Leading medics condemn Macron’s timetable for ending Covid lockdown
In an open letter, 23 doctors and scientists say that France risks another epidemic wave in summer, and ‘appears deaf to WHO warnings’ about reopening too soon
The 23 doctors and scientists said that "getting back to a satisfactory life can only be done on a scientific basis" Pic: Gustavo Fring / Pexels / Pexels License
More than 20 leading doctors and medical groups in France have criticised the government’s timetable for ending lockdown, saying it is more about politics than health, and could lead to another epidemic wave in summer.
A total of 23 doctors, scientists and medical groups signed an open letter published in le Journal du Dimanche yesterday, calling for “deconfinement based on health criteria”, and “the introduction of a new national protocol, with precise, fixed thresholds decided in advance”.
The letter criticised President Macron’s timetable for ending lockdown, saying that the government’s attitude appeared to have shifted from “active management of the epidemic” to “passive management”, and that it was now about “living with” the virus only.
It said: “Rather than suggesting an objective to reach, such as a threshold of 5,000 new cases per day, the official presidential announcements are legitimising an ‘emergency brake’ or ‘reconfinement’, fixed at 400 new cases per day for 100,000 inhabitants, versus the 250 it was before, and using non-specific terms such as ‘the sharp rise in the level of incidence’ or ‘the threat of service saturation’”.
The signatories called this approach “a daring bet” considering the high levels of new cases and hospitalisations in France, and said it does not align with the health situation.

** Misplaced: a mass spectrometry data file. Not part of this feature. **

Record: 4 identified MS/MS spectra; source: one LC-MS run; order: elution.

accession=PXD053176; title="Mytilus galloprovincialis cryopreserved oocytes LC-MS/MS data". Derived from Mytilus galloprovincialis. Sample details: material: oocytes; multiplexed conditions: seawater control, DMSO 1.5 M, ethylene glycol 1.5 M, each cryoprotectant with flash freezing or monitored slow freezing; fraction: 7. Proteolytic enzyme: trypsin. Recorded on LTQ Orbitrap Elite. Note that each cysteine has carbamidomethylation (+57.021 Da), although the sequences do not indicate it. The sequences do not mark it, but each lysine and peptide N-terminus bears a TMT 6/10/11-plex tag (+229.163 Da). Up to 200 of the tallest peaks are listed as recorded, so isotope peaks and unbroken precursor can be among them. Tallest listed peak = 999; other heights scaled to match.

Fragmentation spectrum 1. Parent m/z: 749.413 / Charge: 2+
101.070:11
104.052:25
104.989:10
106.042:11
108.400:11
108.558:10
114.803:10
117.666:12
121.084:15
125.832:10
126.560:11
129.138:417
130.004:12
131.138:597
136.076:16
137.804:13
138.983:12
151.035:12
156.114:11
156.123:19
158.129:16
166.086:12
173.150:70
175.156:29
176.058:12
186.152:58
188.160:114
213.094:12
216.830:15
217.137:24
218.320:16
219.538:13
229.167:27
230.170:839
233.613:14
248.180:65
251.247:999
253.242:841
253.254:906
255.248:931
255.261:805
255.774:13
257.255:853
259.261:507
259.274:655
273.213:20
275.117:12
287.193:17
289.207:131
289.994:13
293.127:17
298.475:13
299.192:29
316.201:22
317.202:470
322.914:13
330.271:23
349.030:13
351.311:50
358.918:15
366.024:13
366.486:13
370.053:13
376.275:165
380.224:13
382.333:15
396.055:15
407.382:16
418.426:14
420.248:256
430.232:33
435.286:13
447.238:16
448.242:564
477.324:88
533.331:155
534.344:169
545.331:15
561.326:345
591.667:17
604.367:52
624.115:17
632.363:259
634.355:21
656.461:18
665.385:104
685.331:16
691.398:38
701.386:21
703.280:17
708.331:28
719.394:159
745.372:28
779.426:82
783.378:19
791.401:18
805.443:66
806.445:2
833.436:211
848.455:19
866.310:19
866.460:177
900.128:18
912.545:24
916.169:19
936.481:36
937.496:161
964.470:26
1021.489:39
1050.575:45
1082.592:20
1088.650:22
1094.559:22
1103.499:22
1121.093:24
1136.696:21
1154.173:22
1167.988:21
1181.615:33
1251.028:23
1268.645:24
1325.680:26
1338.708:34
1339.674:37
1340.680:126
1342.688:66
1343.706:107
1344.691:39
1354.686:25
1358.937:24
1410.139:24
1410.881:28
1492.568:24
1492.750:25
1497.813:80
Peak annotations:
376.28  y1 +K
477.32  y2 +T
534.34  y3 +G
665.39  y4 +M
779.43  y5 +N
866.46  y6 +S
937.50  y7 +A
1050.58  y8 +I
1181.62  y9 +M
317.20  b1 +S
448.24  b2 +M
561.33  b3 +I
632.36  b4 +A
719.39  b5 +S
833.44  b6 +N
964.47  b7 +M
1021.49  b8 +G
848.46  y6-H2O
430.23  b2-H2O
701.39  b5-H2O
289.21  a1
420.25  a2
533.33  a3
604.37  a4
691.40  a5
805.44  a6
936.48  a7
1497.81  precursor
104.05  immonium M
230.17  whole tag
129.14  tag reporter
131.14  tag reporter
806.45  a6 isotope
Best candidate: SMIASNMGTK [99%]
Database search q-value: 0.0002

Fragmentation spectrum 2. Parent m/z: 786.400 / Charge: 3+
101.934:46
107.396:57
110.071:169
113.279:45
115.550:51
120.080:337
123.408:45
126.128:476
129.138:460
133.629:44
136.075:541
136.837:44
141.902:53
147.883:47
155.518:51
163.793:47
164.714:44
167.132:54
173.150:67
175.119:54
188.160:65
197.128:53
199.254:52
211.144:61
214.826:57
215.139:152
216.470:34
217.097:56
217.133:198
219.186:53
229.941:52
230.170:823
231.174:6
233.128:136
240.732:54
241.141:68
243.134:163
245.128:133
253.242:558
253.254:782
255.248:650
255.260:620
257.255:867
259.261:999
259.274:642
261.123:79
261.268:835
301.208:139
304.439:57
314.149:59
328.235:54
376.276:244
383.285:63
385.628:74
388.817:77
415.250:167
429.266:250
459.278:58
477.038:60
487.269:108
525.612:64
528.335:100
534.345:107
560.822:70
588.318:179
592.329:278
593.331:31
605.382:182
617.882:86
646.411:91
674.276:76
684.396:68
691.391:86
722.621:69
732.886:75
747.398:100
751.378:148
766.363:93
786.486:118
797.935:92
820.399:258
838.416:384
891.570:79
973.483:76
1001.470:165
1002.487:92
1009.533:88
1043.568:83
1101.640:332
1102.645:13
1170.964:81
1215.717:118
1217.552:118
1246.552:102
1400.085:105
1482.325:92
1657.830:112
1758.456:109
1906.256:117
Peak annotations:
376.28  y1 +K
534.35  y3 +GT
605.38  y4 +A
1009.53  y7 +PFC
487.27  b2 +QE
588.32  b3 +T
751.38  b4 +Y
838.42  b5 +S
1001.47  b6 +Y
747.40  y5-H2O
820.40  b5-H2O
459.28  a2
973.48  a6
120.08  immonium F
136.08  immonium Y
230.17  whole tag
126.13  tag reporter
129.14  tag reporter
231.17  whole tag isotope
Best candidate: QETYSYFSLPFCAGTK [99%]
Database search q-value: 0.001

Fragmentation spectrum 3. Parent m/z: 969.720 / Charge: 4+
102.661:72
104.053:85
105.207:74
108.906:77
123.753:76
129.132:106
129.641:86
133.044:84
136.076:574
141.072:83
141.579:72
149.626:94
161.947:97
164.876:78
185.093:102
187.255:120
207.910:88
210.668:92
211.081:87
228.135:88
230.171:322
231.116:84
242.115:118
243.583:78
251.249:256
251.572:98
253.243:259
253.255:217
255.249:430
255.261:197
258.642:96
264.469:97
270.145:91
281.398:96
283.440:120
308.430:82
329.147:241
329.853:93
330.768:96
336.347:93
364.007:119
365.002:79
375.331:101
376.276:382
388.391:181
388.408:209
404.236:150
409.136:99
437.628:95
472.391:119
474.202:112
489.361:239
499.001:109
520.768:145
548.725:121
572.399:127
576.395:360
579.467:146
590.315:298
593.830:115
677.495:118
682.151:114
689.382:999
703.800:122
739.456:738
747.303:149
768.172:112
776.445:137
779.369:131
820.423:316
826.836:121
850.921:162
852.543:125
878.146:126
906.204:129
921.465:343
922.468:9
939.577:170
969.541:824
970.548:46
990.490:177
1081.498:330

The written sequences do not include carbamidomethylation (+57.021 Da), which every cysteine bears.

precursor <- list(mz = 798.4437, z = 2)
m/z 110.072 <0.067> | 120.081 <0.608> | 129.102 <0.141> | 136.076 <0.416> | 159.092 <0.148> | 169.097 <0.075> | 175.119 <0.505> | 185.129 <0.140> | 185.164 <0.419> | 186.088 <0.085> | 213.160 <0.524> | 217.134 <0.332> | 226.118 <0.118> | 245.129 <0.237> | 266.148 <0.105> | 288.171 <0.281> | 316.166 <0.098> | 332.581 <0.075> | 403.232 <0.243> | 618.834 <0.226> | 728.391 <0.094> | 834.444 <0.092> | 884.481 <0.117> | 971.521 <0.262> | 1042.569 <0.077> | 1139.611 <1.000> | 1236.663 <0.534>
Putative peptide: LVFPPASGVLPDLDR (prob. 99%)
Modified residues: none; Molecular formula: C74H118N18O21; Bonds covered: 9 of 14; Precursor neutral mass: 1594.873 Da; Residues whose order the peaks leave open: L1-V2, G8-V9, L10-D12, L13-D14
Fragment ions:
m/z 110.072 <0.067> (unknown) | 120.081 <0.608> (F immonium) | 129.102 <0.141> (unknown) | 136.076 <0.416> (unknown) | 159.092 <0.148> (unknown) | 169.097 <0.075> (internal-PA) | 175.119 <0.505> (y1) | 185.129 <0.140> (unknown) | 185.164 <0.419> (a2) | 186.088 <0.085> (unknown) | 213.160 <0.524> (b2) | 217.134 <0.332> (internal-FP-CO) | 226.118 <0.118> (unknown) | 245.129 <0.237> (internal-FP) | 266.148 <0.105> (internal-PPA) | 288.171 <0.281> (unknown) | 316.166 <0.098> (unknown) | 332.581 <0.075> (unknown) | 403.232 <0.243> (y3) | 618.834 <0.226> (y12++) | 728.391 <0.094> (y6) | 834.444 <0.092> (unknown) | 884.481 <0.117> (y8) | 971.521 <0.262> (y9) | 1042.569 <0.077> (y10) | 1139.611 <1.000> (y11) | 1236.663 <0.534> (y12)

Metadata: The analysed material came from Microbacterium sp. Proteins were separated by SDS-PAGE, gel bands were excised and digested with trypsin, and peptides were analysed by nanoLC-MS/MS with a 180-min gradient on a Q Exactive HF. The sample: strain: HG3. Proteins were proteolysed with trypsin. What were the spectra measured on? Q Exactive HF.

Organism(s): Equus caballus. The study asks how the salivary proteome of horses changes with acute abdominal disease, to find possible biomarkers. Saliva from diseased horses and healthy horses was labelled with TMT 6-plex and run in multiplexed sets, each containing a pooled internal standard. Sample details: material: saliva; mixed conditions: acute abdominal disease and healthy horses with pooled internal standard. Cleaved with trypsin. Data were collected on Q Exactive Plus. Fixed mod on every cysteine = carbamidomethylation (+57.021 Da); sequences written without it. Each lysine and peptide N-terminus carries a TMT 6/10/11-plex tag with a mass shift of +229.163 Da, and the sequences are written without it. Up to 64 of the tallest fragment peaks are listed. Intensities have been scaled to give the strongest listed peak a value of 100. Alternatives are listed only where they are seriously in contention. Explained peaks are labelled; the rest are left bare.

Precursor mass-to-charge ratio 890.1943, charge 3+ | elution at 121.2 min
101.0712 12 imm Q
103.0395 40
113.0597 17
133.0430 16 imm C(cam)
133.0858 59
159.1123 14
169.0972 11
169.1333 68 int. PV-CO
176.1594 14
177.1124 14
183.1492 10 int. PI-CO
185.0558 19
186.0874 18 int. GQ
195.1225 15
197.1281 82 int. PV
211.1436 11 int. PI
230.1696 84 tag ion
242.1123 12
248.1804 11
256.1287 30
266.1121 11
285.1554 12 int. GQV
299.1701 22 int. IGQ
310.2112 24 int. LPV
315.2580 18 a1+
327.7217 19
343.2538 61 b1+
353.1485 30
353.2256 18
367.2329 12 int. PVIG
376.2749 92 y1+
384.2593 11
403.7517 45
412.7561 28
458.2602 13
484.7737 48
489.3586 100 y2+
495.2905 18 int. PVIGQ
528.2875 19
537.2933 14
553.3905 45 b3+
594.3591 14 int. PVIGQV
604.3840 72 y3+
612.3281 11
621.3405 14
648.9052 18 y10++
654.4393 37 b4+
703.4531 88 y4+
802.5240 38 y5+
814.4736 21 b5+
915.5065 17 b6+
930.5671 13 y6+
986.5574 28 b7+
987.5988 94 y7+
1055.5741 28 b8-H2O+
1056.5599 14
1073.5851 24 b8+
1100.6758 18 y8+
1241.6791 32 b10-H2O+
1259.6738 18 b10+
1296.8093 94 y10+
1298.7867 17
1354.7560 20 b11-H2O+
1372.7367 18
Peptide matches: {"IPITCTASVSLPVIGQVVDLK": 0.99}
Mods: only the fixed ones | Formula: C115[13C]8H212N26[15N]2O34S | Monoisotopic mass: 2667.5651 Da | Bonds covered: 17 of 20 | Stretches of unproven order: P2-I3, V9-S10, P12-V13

The letter said: “After a year of restriction, France aspires to get back to a satisfactory life. But this can only be done on a scientific basis.”
‘New wave over the summer’
It added: “According to the Institut Pasteur, only in the best-case scenario will we avoid an epidemic rebound [wave] over the summer.”
The letter was referring to a model published by the Institut Pasteur last week, which concluded that a “significant rise in hospitalisations is likely if braking measures are lifted too fast...even when working with optimistic hypotheses around the speed of vaccination”.
The Institut Pasteur study found that only a best-case scenario “would allow us to avoid an epidemic rebound over the summer”, which would require “the administration of 350,000-500,000 injections per day, and a limit spread of the UK variant at 40%, despite international studies putting it at 50-70%”.
The letter added: “This [best-case scenario] does not take into account the reopening of schools, or the removal of the [lockdown] 10km travel radius, nor the emergence of the South African, Brazilian, or Indian variants.”
It continued that the “current health situation [in France] remains unfortunately worrying, especially due to the appearance of variants”.
The most recent figures from Santé publique France show that there were 9,128 new Covid cases in the past 24 hours, and 8,062 new hospital admissions over the past seven days, of which 1,865 were to critical care units and intensive care.
The open letter writers added: “Our country remains deaf to the alert given by the World Health Organisation (WHO), which has just warned Europe against too-fast relaxation of restrictions, saying that ‘the situation in India can happen anywhere’.
“The measures announced by our head of state take France a little further away from the strategy of suppressing the virus seen by a growing number of countries in the world. As [medical journal] The Lancet recently said, these countries are emerging better, from a health and economic standpoint.
“The examples of the UK, Portugal, and Israel show that the fight against Covid-19 is best done using a ‘hybrid’ model, which combines vaccination with prevention.”
It comes as France prepares for the next round of lockdown lifting on May 19, when non-essential shops, restaurant terraces, museums, cinemas, and theatres will reopen at limited capacity; and the curfew is set to be extended to 21:00.